Home » Randi Weingarten only taught for 3 years. She’s getting 15 years of public pension anyway.

Randi Weingarten only taught for 3 years. She’s getting 15 years of public pension anyway.

Randi Weingarten has spent only a small portion of her career in the classroom despite leading the American Federation of Teachers (AFT), the second-largest national teachers union in the United States. Trained as a lawyer, Weingarten taught full-time for just three years and was a substitute teacher for three more.

However, according to a report by Freedom Foundation, a think tank, she will collect over 15 years’ worth of public pension when she retires. That sum could total well over $200,000.

Weingarten worked as a per diem substitute between 1991 and 1994 and then became a full-time teacher for three years. Weingarten was also employed as legal counsel for United Federation of Teachers (UFT) President Sandra Feldman until 1998, after which Weingarten became union president.

But according to public records, Weingarten is listed as having collected over 15 years of “service credit” as a teacher—meaning she can expect the pension benefits of someone who worked in the classroom for well over a decade longer than Weingarten has.

How has Weingarten earned 15 years’ worth of pension benefits? Per Freedom Foundation’s Maxford Nelsen, it’s due to the UFT collective bargaining agreement, which allowed her to have over 11 extra years counted toward her “service” even though she wasn’t in the classroom. This likely came from “time spent…on union leave as treasurer and then president of UFT from 1997 until her election as AFT president in 2008,” Nelsen notes.

“Employees who are officers of the Union or who are appointed to its staff shall, upon proper application, be given a leave of absence without pay for each school year during the term of this Agreement for the purpose of performing legitimate duties for the Union,” the collective bargaining agreement said. Public records from November 2022 show that Weingarten was one of several dozen such “teachers” out on union leave.

While Weingarten’s union leave is unpaid, the New York City Department of Education used tax revenue to pay her pension contributions for over a decade.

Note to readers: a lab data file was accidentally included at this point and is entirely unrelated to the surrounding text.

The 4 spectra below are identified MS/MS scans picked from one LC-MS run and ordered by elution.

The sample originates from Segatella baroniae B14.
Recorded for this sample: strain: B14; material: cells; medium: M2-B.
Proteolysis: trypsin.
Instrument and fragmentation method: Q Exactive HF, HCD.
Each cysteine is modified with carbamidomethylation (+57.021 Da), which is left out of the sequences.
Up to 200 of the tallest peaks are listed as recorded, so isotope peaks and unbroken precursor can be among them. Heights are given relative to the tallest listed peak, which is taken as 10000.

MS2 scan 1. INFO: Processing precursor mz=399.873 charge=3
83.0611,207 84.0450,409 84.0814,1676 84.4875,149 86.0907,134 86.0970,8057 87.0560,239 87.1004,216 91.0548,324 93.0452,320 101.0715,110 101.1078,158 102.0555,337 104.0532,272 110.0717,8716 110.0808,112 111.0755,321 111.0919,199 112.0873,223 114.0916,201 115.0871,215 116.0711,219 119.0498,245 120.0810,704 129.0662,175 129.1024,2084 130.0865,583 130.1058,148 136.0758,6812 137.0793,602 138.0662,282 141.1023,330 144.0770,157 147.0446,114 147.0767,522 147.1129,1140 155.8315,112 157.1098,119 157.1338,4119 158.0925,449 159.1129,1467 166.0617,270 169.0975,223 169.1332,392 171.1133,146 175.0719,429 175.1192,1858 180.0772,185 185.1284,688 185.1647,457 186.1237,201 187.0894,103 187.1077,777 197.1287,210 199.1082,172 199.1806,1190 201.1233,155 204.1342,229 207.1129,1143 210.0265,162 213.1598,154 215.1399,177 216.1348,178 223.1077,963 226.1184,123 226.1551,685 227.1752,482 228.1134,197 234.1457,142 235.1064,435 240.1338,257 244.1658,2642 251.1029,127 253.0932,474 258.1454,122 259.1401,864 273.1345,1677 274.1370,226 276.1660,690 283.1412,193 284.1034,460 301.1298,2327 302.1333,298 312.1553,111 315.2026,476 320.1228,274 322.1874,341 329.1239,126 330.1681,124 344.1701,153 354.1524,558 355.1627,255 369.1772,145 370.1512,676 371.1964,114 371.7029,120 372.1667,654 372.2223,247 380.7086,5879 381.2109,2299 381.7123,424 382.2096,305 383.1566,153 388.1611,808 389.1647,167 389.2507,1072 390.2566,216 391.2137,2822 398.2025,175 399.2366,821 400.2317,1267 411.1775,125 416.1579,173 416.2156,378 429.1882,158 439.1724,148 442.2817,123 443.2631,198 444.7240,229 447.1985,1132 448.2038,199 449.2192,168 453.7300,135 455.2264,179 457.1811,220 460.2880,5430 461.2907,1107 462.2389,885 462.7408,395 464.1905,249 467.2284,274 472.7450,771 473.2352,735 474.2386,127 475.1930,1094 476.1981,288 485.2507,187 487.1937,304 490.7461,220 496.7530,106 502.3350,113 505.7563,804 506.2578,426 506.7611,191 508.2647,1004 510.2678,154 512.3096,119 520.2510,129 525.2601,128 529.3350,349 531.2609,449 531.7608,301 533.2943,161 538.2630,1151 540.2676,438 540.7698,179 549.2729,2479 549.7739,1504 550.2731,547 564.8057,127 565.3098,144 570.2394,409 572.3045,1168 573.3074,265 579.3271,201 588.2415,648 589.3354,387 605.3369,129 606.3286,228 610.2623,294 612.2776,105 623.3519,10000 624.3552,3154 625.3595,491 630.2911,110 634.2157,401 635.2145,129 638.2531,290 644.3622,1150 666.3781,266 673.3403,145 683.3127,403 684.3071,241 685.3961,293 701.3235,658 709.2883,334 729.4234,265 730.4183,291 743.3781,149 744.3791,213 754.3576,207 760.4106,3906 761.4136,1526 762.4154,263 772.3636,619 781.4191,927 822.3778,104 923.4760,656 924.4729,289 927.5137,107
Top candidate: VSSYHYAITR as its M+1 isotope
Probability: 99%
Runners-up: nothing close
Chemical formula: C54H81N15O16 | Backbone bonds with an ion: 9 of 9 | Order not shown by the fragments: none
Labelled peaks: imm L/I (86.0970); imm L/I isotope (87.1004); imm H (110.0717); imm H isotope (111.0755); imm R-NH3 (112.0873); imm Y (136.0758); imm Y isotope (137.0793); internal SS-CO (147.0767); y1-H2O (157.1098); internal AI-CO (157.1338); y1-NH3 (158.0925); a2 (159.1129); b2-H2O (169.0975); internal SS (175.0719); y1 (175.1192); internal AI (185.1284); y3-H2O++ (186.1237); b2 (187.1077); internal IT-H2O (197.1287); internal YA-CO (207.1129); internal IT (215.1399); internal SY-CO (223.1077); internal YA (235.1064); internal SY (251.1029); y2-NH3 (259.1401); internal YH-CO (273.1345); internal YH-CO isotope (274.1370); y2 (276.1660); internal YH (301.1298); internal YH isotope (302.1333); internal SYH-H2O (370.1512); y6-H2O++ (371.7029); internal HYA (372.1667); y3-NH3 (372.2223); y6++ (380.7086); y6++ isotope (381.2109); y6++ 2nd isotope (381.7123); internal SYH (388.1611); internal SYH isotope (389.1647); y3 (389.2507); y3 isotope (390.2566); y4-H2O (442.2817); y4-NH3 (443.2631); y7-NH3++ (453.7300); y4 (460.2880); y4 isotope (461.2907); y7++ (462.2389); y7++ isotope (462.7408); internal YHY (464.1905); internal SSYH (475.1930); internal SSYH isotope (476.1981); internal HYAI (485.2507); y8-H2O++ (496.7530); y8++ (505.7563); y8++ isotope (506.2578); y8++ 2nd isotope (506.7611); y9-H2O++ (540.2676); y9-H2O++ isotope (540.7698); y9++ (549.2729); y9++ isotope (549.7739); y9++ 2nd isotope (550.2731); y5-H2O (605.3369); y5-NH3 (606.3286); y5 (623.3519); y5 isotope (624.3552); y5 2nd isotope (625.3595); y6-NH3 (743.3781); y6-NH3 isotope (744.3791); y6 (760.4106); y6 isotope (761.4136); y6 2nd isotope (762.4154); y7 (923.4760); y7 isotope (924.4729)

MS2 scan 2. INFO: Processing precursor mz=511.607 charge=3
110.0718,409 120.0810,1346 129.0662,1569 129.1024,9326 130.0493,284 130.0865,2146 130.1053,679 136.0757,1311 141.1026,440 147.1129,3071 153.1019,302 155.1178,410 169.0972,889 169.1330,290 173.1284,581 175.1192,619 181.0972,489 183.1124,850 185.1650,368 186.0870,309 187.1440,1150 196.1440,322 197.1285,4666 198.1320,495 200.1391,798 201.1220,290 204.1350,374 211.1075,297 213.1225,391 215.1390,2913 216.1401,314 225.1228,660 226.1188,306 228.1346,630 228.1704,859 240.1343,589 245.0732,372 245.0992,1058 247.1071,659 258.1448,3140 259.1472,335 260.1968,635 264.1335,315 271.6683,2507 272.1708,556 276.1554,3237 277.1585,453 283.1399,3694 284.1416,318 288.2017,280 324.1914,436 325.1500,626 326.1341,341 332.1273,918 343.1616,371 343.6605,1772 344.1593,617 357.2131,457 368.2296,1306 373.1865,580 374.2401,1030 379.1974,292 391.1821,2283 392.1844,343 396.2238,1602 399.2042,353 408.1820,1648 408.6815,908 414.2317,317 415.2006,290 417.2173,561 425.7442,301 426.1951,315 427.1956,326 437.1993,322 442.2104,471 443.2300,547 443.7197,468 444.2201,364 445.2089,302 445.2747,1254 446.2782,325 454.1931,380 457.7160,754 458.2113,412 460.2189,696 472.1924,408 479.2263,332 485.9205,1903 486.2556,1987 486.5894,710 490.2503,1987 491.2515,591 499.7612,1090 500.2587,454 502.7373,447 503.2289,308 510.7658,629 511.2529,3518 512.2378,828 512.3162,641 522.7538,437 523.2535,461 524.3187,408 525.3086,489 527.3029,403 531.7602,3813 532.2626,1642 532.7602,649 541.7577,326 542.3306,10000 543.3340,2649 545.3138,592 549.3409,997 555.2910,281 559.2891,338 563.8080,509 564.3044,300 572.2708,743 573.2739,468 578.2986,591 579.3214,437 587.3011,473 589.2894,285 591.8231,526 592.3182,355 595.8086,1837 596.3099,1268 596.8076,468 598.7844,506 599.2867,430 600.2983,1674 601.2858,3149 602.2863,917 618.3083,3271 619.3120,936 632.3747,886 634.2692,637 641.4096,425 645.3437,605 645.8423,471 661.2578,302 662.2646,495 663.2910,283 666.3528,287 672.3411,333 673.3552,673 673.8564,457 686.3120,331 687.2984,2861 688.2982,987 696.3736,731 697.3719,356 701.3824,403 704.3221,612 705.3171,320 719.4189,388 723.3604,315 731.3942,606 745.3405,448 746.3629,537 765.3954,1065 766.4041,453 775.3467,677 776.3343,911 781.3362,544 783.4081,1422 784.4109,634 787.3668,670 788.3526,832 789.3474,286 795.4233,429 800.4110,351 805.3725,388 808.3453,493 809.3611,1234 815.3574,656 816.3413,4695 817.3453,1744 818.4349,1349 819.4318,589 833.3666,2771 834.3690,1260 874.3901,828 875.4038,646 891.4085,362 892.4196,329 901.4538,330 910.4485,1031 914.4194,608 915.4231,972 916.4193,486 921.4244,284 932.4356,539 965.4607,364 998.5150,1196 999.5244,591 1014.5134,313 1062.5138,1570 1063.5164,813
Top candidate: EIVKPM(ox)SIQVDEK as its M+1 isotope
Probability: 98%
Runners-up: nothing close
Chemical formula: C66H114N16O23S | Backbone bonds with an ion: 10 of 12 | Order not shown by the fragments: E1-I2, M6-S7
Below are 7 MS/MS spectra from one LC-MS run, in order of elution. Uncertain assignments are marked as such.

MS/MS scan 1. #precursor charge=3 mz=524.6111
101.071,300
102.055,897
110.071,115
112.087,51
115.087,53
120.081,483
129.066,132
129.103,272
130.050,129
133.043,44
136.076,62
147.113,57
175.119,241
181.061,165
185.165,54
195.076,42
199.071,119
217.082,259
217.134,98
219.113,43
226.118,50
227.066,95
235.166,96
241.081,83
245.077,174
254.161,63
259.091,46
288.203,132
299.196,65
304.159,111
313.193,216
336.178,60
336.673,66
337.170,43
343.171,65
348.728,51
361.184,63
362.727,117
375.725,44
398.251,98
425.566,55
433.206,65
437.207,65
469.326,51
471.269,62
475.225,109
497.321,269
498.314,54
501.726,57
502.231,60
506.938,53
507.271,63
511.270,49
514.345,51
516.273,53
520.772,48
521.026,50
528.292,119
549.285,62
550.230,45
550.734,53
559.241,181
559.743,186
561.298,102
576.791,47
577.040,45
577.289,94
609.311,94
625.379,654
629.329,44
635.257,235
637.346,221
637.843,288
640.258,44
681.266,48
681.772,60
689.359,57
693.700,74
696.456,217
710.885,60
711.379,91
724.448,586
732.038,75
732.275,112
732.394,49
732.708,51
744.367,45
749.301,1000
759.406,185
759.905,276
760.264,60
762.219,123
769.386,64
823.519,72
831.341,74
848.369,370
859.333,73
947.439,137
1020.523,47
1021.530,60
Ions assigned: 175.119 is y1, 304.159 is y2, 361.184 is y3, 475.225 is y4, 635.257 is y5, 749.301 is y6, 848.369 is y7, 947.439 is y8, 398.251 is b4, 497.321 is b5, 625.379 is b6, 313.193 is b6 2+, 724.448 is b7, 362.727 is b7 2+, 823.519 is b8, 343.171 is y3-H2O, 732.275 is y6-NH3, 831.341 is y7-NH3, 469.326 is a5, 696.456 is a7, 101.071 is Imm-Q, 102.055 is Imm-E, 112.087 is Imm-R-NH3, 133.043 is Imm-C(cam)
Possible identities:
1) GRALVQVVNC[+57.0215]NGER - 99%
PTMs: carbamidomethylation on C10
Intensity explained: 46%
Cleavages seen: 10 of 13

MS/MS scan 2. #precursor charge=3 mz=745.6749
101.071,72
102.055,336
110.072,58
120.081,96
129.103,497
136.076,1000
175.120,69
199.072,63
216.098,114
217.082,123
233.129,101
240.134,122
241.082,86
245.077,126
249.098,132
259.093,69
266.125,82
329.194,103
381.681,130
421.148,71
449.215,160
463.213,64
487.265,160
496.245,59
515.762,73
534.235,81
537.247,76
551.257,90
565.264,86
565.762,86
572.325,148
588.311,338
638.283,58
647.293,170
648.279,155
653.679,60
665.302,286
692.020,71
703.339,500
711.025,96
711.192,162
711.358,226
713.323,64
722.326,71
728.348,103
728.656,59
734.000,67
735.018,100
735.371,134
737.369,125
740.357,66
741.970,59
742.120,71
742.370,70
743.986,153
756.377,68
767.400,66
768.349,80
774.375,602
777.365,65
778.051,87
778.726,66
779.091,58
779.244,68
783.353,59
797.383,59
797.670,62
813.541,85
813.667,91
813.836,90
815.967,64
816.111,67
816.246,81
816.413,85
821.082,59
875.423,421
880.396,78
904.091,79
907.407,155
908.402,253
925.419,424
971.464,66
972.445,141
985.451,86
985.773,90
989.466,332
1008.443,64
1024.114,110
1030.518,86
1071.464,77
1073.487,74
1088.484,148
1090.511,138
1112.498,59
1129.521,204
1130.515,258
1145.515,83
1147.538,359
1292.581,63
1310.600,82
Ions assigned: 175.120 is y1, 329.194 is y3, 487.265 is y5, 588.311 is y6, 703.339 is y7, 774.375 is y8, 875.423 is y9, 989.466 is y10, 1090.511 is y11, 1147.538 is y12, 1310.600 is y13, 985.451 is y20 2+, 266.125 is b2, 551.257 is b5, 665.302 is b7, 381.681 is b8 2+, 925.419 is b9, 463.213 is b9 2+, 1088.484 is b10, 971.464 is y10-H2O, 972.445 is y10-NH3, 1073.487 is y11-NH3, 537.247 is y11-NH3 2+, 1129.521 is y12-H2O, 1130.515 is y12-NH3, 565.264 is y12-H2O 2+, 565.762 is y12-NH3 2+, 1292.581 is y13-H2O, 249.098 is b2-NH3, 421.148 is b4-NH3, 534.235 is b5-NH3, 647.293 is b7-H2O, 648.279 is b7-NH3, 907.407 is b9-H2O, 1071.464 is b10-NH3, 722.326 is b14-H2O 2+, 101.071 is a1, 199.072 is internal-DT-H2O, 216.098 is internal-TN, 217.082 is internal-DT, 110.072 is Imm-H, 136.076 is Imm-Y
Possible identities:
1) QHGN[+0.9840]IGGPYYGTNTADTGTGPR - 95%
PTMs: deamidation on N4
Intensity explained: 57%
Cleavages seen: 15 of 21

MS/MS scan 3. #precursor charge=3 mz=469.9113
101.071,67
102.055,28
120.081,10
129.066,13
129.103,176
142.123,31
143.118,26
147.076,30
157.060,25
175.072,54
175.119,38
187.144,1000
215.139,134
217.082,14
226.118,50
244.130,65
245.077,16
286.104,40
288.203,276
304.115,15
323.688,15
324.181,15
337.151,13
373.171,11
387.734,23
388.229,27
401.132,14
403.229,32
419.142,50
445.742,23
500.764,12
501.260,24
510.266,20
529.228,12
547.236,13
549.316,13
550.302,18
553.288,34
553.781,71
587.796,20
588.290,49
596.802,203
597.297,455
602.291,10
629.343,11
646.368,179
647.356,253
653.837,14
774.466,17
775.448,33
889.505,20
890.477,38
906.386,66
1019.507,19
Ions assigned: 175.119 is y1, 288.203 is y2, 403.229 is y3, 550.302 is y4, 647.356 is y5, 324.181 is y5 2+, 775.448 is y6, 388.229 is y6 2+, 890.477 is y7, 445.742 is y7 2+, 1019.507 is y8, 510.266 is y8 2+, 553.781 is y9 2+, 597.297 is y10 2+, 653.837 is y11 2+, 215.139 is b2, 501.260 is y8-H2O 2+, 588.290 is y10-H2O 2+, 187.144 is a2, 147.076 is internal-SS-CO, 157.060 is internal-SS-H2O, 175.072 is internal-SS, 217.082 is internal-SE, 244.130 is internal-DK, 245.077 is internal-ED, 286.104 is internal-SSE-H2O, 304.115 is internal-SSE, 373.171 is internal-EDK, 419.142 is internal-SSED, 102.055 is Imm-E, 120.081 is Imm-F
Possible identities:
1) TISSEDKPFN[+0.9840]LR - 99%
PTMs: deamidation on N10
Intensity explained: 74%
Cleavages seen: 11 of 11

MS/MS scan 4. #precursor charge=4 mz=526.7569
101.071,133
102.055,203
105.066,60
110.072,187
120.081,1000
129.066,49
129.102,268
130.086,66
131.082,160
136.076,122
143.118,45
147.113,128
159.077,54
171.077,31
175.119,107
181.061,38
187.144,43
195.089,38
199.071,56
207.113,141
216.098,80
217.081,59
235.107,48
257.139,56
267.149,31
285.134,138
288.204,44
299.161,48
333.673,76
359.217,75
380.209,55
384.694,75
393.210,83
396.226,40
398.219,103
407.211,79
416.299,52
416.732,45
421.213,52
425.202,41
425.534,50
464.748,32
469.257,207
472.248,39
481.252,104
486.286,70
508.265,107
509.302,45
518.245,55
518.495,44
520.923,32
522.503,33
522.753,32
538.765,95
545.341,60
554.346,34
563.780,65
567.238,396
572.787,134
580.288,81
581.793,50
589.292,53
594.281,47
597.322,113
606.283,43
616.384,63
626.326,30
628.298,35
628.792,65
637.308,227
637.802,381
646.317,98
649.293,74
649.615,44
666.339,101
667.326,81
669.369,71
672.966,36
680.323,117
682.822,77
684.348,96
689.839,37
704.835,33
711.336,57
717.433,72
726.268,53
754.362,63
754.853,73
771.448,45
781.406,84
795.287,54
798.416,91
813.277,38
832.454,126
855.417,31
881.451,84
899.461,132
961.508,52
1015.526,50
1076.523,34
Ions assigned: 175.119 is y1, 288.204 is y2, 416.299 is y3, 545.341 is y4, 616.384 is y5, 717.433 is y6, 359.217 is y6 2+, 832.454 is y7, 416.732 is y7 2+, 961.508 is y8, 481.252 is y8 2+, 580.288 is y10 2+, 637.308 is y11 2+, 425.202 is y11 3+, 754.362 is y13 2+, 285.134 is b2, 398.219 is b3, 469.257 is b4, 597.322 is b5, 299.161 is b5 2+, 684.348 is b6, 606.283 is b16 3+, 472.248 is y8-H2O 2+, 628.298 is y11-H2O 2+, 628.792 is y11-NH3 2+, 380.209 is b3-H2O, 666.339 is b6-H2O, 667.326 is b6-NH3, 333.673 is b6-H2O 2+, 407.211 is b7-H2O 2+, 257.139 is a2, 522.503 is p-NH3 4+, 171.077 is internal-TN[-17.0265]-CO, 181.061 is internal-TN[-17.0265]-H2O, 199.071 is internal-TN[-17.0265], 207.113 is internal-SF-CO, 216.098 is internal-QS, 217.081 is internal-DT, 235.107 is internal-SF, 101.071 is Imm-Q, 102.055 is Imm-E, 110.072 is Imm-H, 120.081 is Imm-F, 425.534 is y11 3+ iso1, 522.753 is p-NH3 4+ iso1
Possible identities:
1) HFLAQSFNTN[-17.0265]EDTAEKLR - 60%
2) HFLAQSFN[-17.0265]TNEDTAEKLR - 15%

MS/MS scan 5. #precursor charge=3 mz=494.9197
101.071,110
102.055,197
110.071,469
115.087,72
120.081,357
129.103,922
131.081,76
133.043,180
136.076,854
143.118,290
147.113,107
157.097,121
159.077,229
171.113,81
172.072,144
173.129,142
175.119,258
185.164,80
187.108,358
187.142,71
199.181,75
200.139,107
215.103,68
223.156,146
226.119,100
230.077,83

Weingarten wouldn’t have been eligible for a pension in the first place without the extra service credit from her union years, as teachers need five years of service credit to be eligible for a pension. Including 12 months of credit she received from substitute teaching, Weingarten only had four years of service credit from her time actually spent teaching.

It’s unclear how much taxpayers will shell out for Weingarten’s pension. Assuming her average salary was $60,000 (public records show that her last salary as a New York City teacher was $64,313) and she collects her pension for 15 years, taxpayers could end up paying Weingarten $230,000 total, Nelsen estimates—not including any cost-of-living adjustments.

Weingarten has disputed this, telling the New York Post that his calculation is “completely wrong,” adding that “I would have to check with UFT and TRS [Teachers Retirement System] on the other or find a quarterly statement, none of which I have right now.” UFT did not respond to a request for comment.

Students are hardly Weingarten’s top priority. Despite recent attempts to rehabilitate her image, Weingarten was a vocal supporter of extended COVID-related school closures, advocating for such ridiculous policies as forgiving all teacher student loan debt and suspending teacher evaluations as requirements for “safe” reopening.

“Weingarten’s case is a prime example of how government unions around the country have managed to force taxpayers to subsidize their extreme, one-sided political advocacy,” Nelsen wrote, “and it’s high time federal and state lawmakers stand up to union influence.”